The same room as above but from a different angle.
The mirror of course is there so you can see the ceiling painting without breaking your neck, but we couldn't help experimenting with an alternative selfie.
Not only Goldmember (from the Austin Powers movie with the same name) liked gooooooold.
The Dukes and various religious orders seemed to be pretty fond of it too. There were a few of these altar screens present in the museum which all had religious motifs and could be opened or closed. In gold, they depicted scenes from the bible to help focus your prayers.
It was approaching 2pm and a light lunch beckoned after our exploration of the Musee des Beaux-Arts de Dijon and guess what, we went back to the same McDonalds as earlier today. Easier and cheaper than lots, probably most, of alternatives.
Hans got himself a baguette, pastry and drink in an adjacent shop, but Di bought herself a fillet of fish there and we ate the whole lot inside the Maccas. We had a gourmet dinner of local food planned for tonight and we just did not need a 2 or 3 course lunch as well!
On the way back to our hotel we stopped at a shop selling local goods and got some presents to bring to Germany which is where we are going next. Lazy few hours followed...
Our dinner location was chosen yesterday - L'Escargot - at it serves food of Burgundy and some local specialities had to be tried. We arrived at 7.25pm thinking that it opened at 7pm when it opened at 7.30pm. Oh well, there was another family of three who were there ahead of us and we all were let in just as we arrived. Lights were quickly switched on and we were in business.
A restaurant called L'Escargot must of course have a big snail somewhere and this red one was on the bar counter.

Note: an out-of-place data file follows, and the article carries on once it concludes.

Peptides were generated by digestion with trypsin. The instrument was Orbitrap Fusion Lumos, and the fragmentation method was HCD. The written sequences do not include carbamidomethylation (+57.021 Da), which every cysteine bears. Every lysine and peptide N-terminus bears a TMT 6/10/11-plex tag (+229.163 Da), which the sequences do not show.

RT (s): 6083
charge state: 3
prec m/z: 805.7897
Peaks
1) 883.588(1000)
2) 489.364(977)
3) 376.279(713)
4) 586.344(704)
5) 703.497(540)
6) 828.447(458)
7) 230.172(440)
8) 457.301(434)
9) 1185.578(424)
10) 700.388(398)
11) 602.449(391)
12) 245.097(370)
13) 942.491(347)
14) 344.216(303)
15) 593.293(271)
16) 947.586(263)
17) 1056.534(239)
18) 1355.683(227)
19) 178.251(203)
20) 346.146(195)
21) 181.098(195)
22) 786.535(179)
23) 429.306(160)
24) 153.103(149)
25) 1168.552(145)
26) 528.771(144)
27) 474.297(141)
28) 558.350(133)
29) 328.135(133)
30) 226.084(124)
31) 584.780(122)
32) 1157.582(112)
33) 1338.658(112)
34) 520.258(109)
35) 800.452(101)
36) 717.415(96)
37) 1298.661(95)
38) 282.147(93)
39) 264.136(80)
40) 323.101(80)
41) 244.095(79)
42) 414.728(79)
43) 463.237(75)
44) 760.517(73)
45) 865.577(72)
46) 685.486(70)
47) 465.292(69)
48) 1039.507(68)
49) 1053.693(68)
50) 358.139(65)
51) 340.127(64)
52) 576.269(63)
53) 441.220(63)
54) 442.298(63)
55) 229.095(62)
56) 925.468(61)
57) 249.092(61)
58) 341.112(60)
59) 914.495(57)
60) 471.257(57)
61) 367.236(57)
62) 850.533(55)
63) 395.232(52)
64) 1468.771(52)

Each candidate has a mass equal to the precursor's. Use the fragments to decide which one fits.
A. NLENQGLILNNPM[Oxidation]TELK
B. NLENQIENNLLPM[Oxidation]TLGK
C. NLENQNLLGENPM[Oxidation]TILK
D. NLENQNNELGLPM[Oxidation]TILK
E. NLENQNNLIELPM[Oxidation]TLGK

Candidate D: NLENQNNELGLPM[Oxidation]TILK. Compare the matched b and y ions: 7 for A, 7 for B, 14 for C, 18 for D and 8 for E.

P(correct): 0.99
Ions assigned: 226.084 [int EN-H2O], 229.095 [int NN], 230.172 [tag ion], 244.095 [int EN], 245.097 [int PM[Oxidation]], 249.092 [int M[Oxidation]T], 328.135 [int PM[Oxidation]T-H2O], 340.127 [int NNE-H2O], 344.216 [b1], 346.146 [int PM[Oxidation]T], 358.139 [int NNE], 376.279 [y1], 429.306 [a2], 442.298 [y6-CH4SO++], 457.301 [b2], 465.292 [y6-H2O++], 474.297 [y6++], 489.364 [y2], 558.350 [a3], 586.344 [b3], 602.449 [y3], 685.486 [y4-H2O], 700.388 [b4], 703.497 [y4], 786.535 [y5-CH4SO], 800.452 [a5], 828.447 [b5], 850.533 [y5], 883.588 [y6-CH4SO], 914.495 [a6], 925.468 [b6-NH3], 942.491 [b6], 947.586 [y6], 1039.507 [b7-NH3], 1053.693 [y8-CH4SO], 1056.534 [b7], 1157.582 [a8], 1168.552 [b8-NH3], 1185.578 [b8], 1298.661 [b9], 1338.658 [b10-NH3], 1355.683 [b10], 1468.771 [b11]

Food, glorious food. We tried some local delicacies as they formed part of a suggested 3 course local menu.
Yep, Hans had the poached eggs in red wine sauce that had been recommended to him and it was really delicious. It is known as Les œufs pochés en meurette in French or at least in the menu of L'Escargot.
Main was for both of us another Burgandy delicacy, the Le bœuf Bourguignon or Beef Bourgogne.
All washed down with a carafe of Bourgogne red wine which we forgot the name of and La poire au vin de cannelle et son sorbet cassis or cinnamon covered pear with sorbet as dessert.
All classic local dishes and wine from the Bourgogne area made it a very locally oriented meal (although we saw (and did smell) that the people on the next table had snail with lots of yummy smelling garlic sauce around the small creatures). Maybe that is more local today. Who knows?
Good night from our last night in France for this trip. Au revoir. We have liked Dijon, the real, non-tourist feel of the town and the mix of old and new, like funky music everywhere (consistently) surrounded by 600 year old buildings.
Tomorrow we go back to Germany by train via a short stop in Basel, Switzerland. Bon Soir.